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Plasma Donations Curb Demand for Payday Loans
FRB of St. Louis 2022.09.15 원문보기
Research by John Dooley and Emily Gallagher (a research fellow at the St. Louis Fed’s Institute for Economic Equity) examined plasma donation as an alternative to high-cost debt (e.g., payday loans). The authors tracked the opening of 589 plasma centers from 2014 to 2021, which they paired with Experian’s alternative finance credit bureau data to understand how borrowing habits changed in communities surrounding plasma centers. They found that:

- The typical plasma donor was younger than 35, did not hold a bachelor’s degree, earned a lower income and had a lower credit score than most Americans. Donors sold plasma primarily to earn income to cover day-to-day expenses or emergencies.

- When a plasma center opened in a community, there were fewer inquiries to installment or payday lenders. Inquires fell most among young (age 35 or younger) would-be borrowers.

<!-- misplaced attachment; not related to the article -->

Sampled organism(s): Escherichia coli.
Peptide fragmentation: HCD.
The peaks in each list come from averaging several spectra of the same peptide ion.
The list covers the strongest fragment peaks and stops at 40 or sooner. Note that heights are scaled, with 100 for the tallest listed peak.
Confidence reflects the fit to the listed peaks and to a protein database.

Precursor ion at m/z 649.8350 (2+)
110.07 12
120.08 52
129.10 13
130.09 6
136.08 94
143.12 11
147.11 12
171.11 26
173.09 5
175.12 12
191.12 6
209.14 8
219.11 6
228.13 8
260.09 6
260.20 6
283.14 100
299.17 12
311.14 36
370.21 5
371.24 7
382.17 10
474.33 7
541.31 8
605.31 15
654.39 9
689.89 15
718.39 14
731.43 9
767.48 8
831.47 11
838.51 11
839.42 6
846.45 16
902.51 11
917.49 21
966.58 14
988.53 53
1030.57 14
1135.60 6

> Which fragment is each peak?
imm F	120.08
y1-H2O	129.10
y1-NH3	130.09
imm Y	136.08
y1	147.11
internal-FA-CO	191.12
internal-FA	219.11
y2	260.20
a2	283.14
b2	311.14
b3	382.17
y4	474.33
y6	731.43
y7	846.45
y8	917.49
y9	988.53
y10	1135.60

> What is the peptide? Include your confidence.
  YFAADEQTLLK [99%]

- Four years after a plasma center opened, young people in the area were 13.1% and 15.7% less likely to apply for a payday and installment loan, respectively.

- Similarly, the probability of having a payday loan declined by 18% among young would-be borrowers in the community. That’s an effect on payday loan borrowing roughly equivalent to a $1 increase in the state minimum hourly wage.

- The growing trend of plasma donation raises two concerns. First, more information is needed on the long-term health risks of regularly donating plasma. Second, financially constrained households provide a large portion of the world’s plasma supply.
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